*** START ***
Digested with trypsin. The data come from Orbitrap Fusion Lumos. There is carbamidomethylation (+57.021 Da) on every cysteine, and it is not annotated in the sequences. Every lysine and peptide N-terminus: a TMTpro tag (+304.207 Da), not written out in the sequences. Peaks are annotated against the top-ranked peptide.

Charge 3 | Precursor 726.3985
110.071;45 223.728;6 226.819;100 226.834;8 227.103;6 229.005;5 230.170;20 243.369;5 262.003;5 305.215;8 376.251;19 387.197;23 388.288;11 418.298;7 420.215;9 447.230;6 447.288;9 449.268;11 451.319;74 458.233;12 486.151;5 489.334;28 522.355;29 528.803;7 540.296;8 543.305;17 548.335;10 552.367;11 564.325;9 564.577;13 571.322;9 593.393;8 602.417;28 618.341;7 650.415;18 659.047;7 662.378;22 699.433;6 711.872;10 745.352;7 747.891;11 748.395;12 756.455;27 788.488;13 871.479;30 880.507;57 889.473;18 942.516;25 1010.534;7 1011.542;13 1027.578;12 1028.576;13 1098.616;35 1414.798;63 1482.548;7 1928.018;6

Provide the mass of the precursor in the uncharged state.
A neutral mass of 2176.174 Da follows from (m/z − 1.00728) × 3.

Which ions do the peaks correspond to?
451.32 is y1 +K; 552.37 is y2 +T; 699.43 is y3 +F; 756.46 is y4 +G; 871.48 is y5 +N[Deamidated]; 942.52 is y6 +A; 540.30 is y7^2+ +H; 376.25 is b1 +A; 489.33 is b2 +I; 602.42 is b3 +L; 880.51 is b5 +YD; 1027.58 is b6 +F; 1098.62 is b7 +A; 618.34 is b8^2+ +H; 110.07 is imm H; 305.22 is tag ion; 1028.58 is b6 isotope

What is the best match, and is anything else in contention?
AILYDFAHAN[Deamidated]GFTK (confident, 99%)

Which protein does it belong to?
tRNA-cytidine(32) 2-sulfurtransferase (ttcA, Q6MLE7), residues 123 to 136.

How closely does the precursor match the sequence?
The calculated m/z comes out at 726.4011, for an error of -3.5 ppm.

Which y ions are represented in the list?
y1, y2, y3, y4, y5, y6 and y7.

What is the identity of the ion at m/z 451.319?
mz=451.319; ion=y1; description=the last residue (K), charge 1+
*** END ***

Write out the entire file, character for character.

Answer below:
Digested with trypsin. The data come from Orbitrap Fusion Lumos. There is carbamidomethylation (+57.021 Da) on every cysteine, and it is not annotated in the sequences. Every lysine and peptide N-terminus: a TMTpro tag (+304.207 Da), not written out in the sequences. Peaks are annotated against the top-ranked peptide.

Charge 3 | Precursor 726.3985
110.071;45 223.728;6 226.819;100 226.834;8 227.103;6 229.005;5 230.170;20 243.369;5 262.003;5 305.215;8 376.251;19 387.197;23 388.288;11 418.298;7 420.215;9 447.230;6 447.288;9 449.268;11 451.319;74 458.233;12 486.151;5 489.334;28 522.355;29 528.803;7 540.296;8 543.305;17 548.335;10 552.367;11 564.325;9 564.577;13 571.322;9 593.393;8 602.417;28 618.341;7 650.415;18 659.047;7 662.378;22 699.433;6 711.872;10 745.352;7 747.891;11 748.395;12 756.455;27 788.488;13 871.479;30 880.507;57 889.473;18 942.516;25 1010.534;7 1011.542;13 1027.578;12 1028.576;13 1098.616;35 1414.798;63 1482.548;7 1928.018;6

Provide the mass of the precursor in the uncharged state.
A neutral mass of 2176.174 Da follows from (m/z − 1.00728) × 3.

Which ions do the peaks correspond to?
451.32 is y1 +K; 552.37 is y2 +T; 699.43 is y3 +F; 756.46 is y4 +G; 871.48 is y5 +N[Deamidated]; 942.52 is y6 +A; 540.30 is y7^2+ +H; 376.25 is b1 +A; 489.33 is b2 +I; 602.42 is b3 +L; 880.51 is b5 +YD; 1027.58 is b6 +F; 1098.62 is b7 +A; 618.34 is b8^2+ +H; 110.07 is imm H; 305.22 is tag ion; 1028.58 is b6 isotope

What is the best match, and is anything else in contention?
AILYDFAHAN[Deamidated]GFTK (confident, 99%)

Which protein does it belong to?
tRNA-cytidine(32) 2-sulfurtransferase (ttcA, Q6MLE7), residues 123 to 136.

How closely does the precursor match the sequence?
The calculated m/z comes out at 726.4011, for an error of -3.5 ppm.

Which y ions are represented in the list?
y1, y2, y3, y4, y5, y6 and y7.

What is the identity of the ion at m/z 451.319?
mz=451.319; ion=y1; description=the last residue (K), charge 1+